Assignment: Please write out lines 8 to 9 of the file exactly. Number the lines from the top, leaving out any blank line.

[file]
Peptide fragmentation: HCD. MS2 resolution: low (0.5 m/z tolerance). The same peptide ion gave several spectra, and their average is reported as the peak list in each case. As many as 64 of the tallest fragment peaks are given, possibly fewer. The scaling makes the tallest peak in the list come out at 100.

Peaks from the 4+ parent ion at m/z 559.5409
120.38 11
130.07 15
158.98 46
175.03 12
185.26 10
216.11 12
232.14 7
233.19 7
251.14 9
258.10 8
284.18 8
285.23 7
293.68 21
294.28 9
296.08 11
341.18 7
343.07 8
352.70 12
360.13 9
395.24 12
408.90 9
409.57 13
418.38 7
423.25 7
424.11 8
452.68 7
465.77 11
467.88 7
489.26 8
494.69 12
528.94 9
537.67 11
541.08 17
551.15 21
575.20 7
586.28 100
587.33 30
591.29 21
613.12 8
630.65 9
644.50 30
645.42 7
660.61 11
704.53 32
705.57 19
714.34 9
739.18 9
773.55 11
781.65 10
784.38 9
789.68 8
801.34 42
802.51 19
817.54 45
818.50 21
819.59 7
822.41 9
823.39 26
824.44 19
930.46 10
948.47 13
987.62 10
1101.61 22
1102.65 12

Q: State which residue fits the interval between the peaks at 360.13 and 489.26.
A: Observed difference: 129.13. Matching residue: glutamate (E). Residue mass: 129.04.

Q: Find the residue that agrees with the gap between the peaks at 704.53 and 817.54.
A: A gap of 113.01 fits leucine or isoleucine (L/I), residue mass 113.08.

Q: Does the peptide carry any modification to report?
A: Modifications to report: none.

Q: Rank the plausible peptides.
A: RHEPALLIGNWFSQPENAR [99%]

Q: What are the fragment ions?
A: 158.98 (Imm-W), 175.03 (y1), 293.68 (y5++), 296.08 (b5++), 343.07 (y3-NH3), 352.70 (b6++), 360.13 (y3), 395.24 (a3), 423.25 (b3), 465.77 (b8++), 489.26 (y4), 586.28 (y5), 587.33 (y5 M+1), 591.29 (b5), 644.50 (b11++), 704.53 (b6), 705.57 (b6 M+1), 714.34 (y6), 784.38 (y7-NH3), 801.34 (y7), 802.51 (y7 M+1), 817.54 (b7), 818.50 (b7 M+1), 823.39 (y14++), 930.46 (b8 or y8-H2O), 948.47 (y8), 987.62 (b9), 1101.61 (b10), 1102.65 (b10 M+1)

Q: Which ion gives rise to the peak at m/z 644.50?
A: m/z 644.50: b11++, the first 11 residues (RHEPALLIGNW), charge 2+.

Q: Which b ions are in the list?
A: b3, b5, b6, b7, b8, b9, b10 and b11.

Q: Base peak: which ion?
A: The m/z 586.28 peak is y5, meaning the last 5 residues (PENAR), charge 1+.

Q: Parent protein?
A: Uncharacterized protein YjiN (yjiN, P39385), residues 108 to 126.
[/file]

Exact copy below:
216.11 12
232.14 7